• So, how does it work? Well, An old EEPROM chip hd the ability to store data and be overwritten but it was an arduous process. We wanted fast, small, quiet, etc. so enter flash. Now, a normal transistor has three connections inside of it: A source, a gate, and an output. Electricity comes in the source and is stopped by the gate so it can't flow on out the output. If you close the gate, no flow, the transistor is "off" or 0. Open the gate, the transistor is "on" or 1. Boom. The problem is, you gotta have power. So, let's use our EE skills and add a floating gate before the regular gate. Now, we can open one gate and close the other and the electricity is trapped by the floating gate inside the transistor. Thus, the on state can be preserved even when the source of power is removed. This creates a flash chip which can then preserve the ones and zeros even without power. Flash drive is born. The floating gate eventually wears out after 10000 or so uses but it really just slows down as it degrades and as such, it may last a LOT longer but maybe not as nice. It's said that somewhere between 10000 and one million cycles it will fail. In my experience that has been longer than I usually had the device.
    • We still see traditional platter drives being used for LARGE storage arrays because the number of writes and spins is far longer than SSD typically, but even those devices die eventually after enough spins so the graphs continue to converge in both price and longevity.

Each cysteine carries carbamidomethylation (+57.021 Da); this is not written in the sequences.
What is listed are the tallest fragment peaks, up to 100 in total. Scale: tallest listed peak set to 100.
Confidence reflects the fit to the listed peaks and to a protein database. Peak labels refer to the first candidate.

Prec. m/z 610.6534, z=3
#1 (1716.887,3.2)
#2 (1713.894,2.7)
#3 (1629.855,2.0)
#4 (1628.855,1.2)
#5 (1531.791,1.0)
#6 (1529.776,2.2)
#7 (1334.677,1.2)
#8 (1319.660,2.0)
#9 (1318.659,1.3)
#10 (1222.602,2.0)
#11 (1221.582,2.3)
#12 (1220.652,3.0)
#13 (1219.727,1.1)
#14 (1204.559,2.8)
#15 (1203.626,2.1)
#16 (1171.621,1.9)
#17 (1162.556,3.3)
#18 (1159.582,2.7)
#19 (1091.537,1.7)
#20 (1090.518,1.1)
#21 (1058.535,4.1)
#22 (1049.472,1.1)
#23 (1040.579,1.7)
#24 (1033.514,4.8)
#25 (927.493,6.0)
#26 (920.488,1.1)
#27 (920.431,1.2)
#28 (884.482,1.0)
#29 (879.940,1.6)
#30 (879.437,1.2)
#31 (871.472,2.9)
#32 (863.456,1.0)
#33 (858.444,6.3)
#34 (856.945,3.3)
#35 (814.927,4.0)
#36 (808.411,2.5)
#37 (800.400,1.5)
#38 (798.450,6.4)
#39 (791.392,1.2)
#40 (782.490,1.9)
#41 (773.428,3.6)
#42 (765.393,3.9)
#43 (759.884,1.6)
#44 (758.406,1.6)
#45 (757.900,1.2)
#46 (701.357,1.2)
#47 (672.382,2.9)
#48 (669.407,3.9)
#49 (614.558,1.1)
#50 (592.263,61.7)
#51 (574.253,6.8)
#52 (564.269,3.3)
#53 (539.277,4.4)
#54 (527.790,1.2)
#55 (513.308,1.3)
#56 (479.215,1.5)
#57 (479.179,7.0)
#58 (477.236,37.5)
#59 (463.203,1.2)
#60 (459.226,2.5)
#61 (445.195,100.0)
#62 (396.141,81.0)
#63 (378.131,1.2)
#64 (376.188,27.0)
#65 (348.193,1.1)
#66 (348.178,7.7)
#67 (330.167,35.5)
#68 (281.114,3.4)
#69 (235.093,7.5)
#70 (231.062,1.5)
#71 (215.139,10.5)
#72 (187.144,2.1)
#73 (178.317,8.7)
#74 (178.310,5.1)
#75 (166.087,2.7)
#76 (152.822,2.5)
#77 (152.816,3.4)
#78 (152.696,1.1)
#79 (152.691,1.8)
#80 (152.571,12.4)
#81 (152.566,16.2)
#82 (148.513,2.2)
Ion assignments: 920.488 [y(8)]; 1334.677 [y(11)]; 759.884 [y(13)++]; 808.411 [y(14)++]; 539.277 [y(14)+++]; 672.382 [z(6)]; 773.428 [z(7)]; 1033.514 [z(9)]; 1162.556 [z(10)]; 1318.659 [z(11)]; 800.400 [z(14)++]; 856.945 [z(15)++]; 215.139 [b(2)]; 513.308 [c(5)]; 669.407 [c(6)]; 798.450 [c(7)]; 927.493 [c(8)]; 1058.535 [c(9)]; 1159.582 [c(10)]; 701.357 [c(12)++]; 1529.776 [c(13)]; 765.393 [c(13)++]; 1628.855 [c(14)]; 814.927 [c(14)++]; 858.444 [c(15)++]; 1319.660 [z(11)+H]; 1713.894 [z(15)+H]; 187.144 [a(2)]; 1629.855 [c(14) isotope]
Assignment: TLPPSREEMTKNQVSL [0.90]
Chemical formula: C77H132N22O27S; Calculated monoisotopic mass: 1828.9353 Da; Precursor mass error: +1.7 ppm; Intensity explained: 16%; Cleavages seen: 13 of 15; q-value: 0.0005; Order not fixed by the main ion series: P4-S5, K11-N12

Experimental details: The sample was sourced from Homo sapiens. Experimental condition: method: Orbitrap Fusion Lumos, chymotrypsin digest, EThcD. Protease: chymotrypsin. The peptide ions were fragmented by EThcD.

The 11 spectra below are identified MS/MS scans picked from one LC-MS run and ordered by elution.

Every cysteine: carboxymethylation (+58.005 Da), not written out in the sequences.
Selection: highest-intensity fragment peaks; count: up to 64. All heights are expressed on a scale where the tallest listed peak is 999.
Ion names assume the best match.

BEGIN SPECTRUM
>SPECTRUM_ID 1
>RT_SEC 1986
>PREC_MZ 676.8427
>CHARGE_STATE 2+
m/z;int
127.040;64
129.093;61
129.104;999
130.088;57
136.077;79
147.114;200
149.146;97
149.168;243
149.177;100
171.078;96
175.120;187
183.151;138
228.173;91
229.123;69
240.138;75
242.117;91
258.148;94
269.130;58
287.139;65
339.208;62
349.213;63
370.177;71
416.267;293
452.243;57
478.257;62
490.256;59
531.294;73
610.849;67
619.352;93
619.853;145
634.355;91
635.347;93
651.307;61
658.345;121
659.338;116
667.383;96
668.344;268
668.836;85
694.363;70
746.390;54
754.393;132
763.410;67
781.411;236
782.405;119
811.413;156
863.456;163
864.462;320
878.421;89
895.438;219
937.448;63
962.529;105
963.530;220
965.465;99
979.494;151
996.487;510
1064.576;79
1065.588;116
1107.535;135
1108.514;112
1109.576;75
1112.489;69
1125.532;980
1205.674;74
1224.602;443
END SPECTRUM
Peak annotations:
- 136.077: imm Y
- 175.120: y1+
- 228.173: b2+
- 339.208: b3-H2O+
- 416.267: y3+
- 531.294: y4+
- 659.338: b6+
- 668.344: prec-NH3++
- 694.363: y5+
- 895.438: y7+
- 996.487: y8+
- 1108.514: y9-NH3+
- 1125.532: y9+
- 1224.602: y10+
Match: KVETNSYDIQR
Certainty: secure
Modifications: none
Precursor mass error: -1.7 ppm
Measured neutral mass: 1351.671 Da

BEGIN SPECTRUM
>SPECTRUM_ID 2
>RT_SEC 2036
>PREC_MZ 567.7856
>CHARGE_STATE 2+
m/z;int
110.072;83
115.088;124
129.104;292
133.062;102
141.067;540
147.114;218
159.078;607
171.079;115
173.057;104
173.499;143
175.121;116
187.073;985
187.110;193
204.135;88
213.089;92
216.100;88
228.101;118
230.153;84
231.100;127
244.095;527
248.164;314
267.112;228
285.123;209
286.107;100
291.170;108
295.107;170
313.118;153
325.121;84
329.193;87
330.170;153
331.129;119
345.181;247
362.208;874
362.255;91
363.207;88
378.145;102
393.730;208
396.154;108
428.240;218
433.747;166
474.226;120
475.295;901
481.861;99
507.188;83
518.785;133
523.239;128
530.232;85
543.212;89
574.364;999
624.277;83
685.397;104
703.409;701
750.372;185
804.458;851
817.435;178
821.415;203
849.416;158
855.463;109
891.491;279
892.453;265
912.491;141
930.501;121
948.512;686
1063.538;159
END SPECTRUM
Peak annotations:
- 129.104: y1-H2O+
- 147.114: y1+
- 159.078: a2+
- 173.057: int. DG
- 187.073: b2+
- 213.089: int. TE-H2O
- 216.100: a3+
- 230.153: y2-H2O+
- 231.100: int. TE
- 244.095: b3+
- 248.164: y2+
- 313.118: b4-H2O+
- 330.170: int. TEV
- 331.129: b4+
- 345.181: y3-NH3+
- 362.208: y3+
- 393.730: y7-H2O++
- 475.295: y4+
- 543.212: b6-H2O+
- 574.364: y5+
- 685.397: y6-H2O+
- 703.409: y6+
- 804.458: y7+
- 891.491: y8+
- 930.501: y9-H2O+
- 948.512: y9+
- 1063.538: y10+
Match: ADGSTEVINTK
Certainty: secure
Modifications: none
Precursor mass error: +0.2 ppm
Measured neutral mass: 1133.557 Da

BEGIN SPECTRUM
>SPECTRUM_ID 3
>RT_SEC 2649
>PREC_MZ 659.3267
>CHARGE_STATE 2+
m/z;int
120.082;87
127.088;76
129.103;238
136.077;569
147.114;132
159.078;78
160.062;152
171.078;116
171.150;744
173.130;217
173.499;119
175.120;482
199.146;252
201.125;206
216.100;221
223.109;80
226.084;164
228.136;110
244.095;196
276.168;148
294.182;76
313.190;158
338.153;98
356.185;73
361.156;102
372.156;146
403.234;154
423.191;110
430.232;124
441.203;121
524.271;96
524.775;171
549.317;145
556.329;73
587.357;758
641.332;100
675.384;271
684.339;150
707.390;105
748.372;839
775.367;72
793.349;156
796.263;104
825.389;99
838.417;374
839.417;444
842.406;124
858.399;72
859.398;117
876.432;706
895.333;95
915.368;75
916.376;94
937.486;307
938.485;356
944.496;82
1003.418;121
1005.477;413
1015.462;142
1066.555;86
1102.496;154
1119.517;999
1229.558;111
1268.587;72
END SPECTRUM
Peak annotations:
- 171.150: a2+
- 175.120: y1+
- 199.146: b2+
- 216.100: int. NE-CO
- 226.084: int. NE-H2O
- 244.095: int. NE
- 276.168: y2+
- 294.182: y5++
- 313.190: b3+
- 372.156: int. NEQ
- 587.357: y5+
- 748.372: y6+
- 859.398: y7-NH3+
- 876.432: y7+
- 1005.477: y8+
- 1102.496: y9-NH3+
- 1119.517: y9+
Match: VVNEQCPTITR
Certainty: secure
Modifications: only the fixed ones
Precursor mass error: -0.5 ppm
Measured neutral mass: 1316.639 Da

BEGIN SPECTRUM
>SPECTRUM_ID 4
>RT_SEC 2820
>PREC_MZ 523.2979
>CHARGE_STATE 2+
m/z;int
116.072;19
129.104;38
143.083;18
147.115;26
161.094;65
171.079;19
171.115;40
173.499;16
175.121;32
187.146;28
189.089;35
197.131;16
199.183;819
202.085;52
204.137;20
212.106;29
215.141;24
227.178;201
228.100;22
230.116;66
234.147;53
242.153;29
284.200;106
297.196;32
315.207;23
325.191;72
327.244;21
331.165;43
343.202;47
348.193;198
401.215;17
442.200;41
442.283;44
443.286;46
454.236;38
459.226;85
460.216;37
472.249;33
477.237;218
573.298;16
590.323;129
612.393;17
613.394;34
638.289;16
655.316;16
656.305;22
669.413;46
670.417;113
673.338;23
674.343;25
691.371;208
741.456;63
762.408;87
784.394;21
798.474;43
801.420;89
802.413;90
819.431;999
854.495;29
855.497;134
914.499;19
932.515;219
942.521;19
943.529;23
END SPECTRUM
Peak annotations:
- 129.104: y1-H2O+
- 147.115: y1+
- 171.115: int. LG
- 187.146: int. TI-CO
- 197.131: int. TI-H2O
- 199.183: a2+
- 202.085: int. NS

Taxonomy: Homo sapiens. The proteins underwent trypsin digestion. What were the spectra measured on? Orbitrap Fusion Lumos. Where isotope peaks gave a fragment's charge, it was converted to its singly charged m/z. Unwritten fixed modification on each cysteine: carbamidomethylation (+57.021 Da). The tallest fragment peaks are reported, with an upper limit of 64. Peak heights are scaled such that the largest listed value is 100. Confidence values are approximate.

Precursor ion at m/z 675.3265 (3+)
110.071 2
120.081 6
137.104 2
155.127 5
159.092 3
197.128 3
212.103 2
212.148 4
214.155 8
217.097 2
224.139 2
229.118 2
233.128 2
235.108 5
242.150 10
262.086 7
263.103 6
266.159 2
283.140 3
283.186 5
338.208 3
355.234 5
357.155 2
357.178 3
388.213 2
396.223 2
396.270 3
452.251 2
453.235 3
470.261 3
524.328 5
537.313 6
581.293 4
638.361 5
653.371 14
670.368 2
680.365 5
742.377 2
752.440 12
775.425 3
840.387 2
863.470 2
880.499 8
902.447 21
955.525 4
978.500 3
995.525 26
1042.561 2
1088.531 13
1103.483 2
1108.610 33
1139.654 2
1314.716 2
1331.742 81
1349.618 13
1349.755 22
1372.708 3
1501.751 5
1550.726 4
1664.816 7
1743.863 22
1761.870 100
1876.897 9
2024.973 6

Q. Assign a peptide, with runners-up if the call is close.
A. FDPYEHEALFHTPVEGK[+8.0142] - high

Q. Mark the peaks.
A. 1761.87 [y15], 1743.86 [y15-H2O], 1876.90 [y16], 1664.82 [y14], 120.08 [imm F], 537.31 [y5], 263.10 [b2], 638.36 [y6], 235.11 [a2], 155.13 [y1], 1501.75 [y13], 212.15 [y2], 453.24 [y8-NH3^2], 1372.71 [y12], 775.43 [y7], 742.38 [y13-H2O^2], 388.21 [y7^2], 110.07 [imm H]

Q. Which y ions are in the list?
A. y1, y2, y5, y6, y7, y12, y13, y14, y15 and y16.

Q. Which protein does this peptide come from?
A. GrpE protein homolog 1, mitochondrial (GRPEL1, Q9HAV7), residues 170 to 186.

- How about DNA. Yep, you can jam data into biological strands too. I read an article that said a dna based drive the size of a teaspoon would store every piece of data in the world and it doesnt' degrade apparently. Wow. Kinda pricey though still.

    - More likely, Quantum. Now, we talked about quantum computing recently so I won't get back into that but if we use those Qbits we can vastly expand the number of states that exist at the same time in a much smaller space. That means that the flash of the future may be Qflash which would not only allow for massive storage in a tiny space but could also use things like Quantum Entanglement to create multiple automatically synced copies of the data instantly.

    - All this is still just a means to create groupings of zeros and ones that can be read on the fly and used to create cat pictures on your screen so you can get a larf but that's how it works. Now, get out there and invent something better.